ESRC award for Professor Jenny Kitzinger's work on catastrophic brain injury
25 Mehefin 2015
Mae'r cynnwys hwn ar gael yn Saesneg yn unig.
Professor Jenny Kitzinger has jointly won the Economic and Social Research Council's (ESRC) 2015 Outstanding Impact in Society Award.
The award recognises the work Professor Kitzinger has conducted, alongside her colleague, and sister, Professor Celia Kitzinger (University of York), on family experiences of coma, the vegetative and minimally conscious state.
The research prompted public debate and discussions of medical ethics and has informed policy documents including new National Clinical Guidelines on prolonged disorders of consciousness.
The two researchers also worked with colleagues at Oxford University and with the DIPEx charity to use their research to create a multi-media, on-line resource providing information and support for families and practitioners.
Launched in September 2014, the resource has already reached over 4,000 people and is also being used in training health care and legal practitioners.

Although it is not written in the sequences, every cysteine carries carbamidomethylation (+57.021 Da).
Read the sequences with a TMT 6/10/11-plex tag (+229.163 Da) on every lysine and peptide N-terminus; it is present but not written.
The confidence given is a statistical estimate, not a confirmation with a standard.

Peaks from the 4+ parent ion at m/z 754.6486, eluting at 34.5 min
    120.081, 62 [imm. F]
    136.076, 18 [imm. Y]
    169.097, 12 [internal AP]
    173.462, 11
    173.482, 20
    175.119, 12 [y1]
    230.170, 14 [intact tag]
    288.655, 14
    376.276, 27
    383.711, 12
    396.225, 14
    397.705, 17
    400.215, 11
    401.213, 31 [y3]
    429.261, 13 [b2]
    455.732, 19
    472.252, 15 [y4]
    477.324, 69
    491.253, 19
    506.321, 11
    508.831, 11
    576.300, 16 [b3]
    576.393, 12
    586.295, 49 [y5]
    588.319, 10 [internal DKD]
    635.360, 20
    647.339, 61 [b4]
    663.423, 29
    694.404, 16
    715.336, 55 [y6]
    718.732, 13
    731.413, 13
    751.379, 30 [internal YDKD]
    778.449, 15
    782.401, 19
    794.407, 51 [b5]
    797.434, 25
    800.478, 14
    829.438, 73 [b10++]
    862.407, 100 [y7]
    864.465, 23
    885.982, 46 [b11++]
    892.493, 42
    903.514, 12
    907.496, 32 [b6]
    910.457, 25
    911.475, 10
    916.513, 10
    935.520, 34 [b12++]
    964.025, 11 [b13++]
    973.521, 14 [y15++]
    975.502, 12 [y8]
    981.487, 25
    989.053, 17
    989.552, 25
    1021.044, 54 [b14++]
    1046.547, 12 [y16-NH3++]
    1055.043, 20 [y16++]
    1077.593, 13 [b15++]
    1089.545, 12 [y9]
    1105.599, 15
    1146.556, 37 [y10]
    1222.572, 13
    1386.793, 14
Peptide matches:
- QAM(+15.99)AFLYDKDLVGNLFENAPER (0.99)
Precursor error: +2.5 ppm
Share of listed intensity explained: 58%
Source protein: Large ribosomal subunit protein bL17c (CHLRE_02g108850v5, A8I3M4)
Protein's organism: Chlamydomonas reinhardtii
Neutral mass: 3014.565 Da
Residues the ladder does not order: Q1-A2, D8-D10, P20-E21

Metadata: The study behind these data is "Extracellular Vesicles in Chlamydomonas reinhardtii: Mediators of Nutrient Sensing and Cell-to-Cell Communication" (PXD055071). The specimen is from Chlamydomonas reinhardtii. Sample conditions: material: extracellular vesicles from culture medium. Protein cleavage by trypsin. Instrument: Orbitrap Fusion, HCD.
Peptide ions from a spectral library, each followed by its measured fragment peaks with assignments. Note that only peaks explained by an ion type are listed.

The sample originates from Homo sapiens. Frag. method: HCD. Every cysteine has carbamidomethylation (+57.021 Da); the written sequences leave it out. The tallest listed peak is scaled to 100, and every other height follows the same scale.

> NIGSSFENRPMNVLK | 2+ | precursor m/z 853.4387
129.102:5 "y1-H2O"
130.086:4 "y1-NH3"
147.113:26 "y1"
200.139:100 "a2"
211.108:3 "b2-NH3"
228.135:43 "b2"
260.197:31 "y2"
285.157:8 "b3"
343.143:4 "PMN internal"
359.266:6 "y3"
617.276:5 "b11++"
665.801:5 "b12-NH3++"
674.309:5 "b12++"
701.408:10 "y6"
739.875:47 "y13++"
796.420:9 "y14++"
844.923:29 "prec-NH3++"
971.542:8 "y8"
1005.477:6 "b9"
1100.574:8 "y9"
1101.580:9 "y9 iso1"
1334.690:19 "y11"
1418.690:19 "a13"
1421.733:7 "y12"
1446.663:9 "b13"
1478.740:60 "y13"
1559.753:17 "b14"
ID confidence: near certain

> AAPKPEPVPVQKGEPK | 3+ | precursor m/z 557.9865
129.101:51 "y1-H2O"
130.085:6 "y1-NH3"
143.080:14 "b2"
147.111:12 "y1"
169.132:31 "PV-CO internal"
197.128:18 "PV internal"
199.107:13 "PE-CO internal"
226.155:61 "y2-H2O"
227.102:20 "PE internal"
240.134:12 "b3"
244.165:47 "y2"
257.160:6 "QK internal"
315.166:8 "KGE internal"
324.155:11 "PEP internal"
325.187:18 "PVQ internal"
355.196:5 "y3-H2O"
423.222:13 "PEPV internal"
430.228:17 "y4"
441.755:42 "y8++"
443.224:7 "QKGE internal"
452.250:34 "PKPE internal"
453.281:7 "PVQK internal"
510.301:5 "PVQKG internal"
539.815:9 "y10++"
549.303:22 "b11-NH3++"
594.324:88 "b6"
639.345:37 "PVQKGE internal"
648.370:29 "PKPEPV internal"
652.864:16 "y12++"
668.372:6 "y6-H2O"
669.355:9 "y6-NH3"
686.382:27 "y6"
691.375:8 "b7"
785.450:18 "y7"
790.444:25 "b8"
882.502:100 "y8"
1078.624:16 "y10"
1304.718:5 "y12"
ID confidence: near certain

The work has also been translated into a Radio 3 programme, 'Coma Songs' (co-produced by Jenny Kitzinger) which challenges common cultural misrepresentations of comas and has reached over 60,000 people.
In addition to the ESRC award, the research received national recognition earlier this year coming joint-runner up in the Guardian University Awards 2015 and won Cardiff University's Innovation Policy Award earlier this month.
Professor Kitzinger said: "This research could not have been developed without the commitment of all the family members who shared their experiences so openly – including agreeing to be filmed for the healthtalk.org resource.
"There are many challenges ahead, but the centrality of hearing from those directly involved, lays strong foundations laid for further work in this field."
The ESRC's Celebrating Impact Prize recognises and rewards the successes of ESRC-funded researchers who have achieved, or are currently achieving, outstanding economic and societal impacts.
Dr Hester Parr, University of Glasgow, was the other joint winner. The winners were announced at Central Hall Westminster, London on 24 June.